Car batteries always die at the most inconvenient times. Whether it dies right before you need to leave for work or while you’re on vacation, it’s always a pain. There are several factors that weigh into why your battery might have died. Here are a few of the most common reasons:
Poor driving habits can affect the life of your battery. For instance, not closing your doors all the way, accidentally leaving the headlights or interior lights on, or leaving your trunk open can all contribute to draining the power of your battery. Your car battery needs the chance to rest and recharge, that’s why accidentally leaving a light on in your car overnight can be detrimental to the battery. Most modern cars now have features that alert you when a light has been left on, or if a door is still open. Pay attention to these alerts and become more conscious of your driving habits to help benefit the life of your battery.
If your car’s charging system isn’t functioning properly, your battery could drain even while you’re driving. Your vehicle’s alternator is often the one that powers the lights, radio, and other systems. If the alternator has had an incomplete charge, this can factor into your car battery not being able to accept a full charge, which in turn will not be able to supply enough power to your vehicle. If you notice your car constantly having issues starting, this can be a symptom that your vehicle is having trouble charging. Get this checked out before it turns into a dead battery!
This occurs when a discharge of power continues to occur after your engine is shut off. However, some parasitic drain is normal. Your battery is built to keep components like your radio presets, clock, and security features operating at all times, but if other components in your vehicle continue to run after the engine has been turned off, the parasitic drain can exceed what’s normal and lead to draining the battery.
Your Battery Is Old
It is possible that your battery has died simply because it has lived its life. The typical car battery can last around 2 – 6 years, depending on your driving habits, vehicle make and model, etc. If your battery is old, it will start to not hold a full charge, and ultimately just wear out. If you’ve had your battery around five years and you start to notice a slow engine crank, it might be time for a new battery.
If you’re experiencing issues starting your engine, a low battery fluid level, a battery leak, or issues with your lights turning on, these are all symptoms that your battery might be on its last leg. A good rule of thumb is to have your battery checked yearly to catch any problems that might occur before you run into trouble.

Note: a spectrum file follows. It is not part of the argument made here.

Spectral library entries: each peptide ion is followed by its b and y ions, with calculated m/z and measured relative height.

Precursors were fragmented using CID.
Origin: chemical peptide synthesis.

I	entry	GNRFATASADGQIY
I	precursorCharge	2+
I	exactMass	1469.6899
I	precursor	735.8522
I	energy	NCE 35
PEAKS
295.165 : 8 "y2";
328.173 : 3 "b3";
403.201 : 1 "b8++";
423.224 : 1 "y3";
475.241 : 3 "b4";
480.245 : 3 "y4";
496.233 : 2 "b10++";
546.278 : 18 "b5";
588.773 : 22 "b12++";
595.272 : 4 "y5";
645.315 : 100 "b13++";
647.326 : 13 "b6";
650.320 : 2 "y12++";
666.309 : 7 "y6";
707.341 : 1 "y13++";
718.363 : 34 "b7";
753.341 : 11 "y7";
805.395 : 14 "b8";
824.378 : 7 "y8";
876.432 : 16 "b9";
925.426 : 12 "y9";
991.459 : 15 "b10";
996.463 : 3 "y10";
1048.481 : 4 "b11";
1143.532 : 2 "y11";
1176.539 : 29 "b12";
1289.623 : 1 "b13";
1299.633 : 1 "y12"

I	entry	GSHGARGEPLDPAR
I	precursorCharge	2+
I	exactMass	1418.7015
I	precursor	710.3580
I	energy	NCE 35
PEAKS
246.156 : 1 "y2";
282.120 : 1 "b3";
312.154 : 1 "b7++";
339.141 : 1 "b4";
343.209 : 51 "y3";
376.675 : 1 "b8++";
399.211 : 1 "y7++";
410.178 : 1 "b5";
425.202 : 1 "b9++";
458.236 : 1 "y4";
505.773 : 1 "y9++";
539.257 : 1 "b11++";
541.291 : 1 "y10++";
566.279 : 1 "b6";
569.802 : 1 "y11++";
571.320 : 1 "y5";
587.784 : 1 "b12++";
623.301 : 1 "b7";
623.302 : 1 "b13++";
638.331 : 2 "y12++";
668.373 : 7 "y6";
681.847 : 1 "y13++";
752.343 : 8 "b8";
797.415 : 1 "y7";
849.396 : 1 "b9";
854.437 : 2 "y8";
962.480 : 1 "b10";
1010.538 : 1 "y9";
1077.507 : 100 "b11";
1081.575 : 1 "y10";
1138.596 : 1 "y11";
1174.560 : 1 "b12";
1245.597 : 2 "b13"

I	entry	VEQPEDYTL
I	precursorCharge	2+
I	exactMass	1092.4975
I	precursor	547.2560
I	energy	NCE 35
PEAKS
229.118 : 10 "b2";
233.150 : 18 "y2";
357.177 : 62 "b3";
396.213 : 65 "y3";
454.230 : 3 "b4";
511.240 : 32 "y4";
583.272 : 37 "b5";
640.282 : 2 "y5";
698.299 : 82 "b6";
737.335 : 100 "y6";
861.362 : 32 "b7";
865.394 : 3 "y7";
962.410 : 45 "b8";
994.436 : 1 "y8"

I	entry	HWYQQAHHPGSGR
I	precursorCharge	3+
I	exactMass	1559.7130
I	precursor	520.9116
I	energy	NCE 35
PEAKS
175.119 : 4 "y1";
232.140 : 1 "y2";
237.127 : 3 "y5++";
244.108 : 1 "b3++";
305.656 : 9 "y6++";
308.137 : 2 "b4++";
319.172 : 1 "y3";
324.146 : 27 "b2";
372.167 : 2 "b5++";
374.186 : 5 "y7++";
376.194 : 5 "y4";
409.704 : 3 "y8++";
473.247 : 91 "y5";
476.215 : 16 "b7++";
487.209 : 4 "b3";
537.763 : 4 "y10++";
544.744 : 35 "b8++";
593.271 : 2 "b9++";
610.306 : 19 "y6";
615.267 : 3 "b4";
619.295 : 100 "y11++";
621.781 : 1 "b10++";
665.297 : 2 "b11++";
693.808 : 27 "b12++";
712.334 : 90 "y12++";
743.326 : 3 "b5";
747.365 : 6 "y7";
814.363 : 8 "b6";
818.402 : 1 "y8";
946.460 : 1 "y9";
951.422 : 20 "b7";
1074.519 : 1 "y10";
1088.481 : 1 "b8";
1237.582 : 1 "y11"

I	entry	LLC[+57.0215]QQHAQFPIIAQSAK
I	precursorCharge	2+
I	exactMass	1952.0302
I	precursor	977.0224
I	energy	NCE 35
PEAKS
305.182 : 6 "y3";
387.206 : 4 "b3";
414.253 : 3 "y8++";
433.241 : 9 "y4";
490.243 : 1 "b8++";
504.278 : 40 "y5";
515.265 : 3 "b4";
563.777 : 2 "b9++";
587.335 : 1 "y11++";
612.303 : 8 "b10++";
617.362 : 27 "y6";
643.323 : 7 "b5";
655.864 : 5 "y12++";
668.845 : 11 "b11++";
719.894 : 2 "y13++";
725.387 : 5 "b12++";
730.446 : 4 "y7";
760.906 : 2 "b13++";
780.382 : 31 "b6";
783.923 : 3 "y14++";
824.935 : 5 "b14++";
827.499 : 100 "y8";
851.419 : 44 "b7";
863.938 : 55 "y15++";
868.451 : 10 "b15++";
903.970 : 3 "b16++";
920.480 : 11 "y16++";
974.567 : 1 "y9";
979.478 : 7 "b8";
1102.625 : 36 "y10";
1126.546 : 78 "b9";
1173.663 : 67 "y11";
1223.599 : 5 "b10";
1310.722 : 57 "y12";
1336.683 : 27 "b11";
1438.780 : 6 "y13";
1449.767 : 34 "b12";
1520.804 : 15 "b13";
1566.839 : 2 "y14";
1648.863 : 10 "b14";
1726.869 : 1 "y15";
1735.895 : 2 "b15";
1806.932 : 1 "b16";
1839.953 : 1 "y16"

One of the scariest situations a driver can experience is their brakes suddenly failing. Before you get into a panic about this scenario, let’s understand how your brakes work, and then unpack causes that can lead to their failure.
The brake pedal is connected to the pistons. In most modern cars, you’ll see disc front brakes and drum rear brakes. Functioning brakes stop your vehicle by using friction. If something interferes with this friction, this can lead to brake failure. Here are a couple factors that can become an interference:
Another common cause that leads to brake failure is the wear on your brake pads. The longevity of your brake pads depend on the make and model of your vehicle, and your driving habits. Some brake pads can last around 70,000 miles, while other drivers might notice they’re having to change their pads around 25,000 miles. Your front brake pads typically wear faster than your rear ones. If you find yourself frequenting congested highways or doing more city driving, you’re probably doing some heavier braking, which means your pads will wear out quicker. A symptom that can indicate your brake pads might be wearing thin, are, squeaking or squeal noises coming from your brakes. If you start to hear these noises, get this checked ASAP! You can replace the pads before you cause any further damage, or danger yourself on the road.
- Oil or grease on your brakes can lead to failure. Unlike your engine, the brakes do not need lubrication, and if lubrication such as oil or grease make its way to the brakes, this interferes with the friction needed to come to a stop. Keep an eye out for oil leaks. If you notice a leak, this can indicate that an oil seal has failed. Get this checked immediately to prevent further damage.
- Your brake pads are built to work up to a certain temperature. If your brakes get severely overheated, they start to break down. If this happens, the metal in the rotors or drums can develop hard spots, also known as hot spots. These spots interfere by resisting the friction from the brake pads and shoes. If these don’t have friction, braking power is lost. A symptom to look for here is a change in feel on your brake pedal. If you notice that you’re having to press harder on the pedal, and seeing less of a reaction, get this checked immediately.